Amazon smiles and frowns

I’m pretty sure that’s how the first meetings went about a decade ago:

“Well, we are paying our affiliates 5% for referrals. If we tithe the money to the charity and call it a donation, it will be great PR and we will also make a profit on every sale because we don’t have to pay the full commission…”

Amazon didn’t invent the online affiliate concept, but the company has certainly turned it into a significant engine for growth. If a consumer buys a $100 item that someone in their program has linked to, they will pay the referrer about $5. This meant that they were less likely to actually make a profit on those sales, but it led to millions of new customers, who came back again and again. This usually turns a sale into a few…

The end result is that Amazon pays many billions of dollars in affiliate fees, and their affiliates (such as Wirecutter, CoolTools, and formerly, Squidoo) have sometimes built entire businesses around the simple idea of ​​recommending a product and sending someone to the largest online retailer. It can be income to buy.

Smile has turned over a million non-profit charities into affiliates at a bargain rate. Now, that $100 purchase turns into forty cents sent because of your choice.

I used to send you, my esteemed readers, to Smile Links, but when I realized how little each donation was, I switched to, and so our donations increased 10 times.

To date, Amazon Smile has sent over $500,000,000 to charities. It’s definitely not a ‘donation’, it’s just an allocation of marketing costs. And yet, half a billion dollars makes them a very important donor overall, one of the largest corporate donors in the world.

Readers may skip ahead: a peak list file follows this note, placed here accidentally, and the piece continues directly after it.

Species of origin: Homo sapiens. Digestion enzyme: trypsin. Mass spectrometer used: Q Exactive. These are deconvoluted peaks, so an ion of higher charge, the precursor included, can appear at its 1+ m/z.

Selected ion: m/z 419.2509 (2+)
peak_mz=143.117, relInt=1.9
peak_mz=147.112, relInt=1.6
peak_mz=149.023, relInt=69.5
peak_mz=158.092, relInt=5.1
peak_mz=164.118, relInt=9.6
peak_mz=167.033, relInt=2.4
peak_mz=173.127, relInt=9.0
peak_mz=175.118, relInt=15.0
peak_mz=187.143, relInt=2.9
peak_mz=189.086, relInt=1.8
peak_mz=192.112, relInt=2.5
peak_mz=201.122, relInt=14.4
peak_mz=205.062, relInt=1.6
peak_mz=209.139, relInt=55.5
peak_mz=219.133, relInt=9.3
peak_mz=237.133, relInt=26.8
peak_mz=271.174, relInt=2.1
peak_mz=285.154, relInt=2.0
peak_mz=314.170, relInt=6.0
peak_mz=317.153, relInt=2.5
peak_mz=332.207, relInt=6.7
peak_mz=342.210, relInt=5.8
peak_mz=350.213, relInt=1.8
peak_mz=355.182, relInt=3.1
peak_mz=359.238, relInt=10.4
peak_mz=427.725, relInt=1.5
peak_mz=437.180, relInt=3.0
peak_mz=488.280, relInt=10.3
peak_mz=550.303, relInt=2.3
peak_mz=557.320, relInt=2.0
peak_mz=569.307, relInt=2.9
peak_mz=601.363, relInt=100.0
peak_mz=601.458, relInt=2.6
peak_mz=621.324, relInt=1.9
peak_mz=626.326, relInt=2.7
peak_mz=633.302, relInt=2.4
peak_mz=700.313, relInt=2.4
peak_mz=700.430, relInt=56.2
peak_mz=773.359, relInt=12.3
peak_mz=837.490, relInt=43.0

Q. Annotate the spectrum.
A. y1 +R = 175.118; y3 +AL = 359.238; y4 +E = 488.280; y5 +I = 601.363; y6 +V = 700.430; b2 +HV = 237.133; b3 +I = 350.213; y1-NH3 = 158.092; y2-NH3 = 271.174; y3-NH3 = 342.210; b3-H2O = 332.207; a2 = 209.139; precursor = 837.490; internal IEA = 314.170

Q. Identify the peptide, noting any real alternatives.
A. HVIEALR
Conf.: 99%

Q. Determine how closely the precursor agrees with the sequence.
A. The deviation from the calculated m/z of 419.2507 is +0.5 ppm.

So why cancel the program?

I have some guesses:

  1. New management at Amazon is aggressively streamlining programs and costs to enable focus and increased profitability. Programs that involve a lot of people and time have become difficult to justify.
  2. They’ve always done a poor job of explaining the program, which proves that many people (including me) were surprised that the total grant numbers were so large.
  3. Most charities are not very good affiliates. My guess is that few of the million recipients have done much to persuade their donors to buy from the Smile Link that has donated back to them.
  4. And perhaps most of all, as Amazon continues to dominate online retail, the affiliate program is perhaps less strategically important, and cutting costs on that front may seem like an easy way to increase short-term profits.

Western art culture has had a hard time thinking about charity in the community chest and the United Way. If the ‘game’ is to maximize profits, sending money to good causes seems to undermine that. Some people argue that companies have a corporate social responsibility, the contract they sign with communities not to take as much profit as possible but to invest in the long-term welfare of the places they work and the people they work for. with. Or, as may be the case here, it’s simply a marketing tool.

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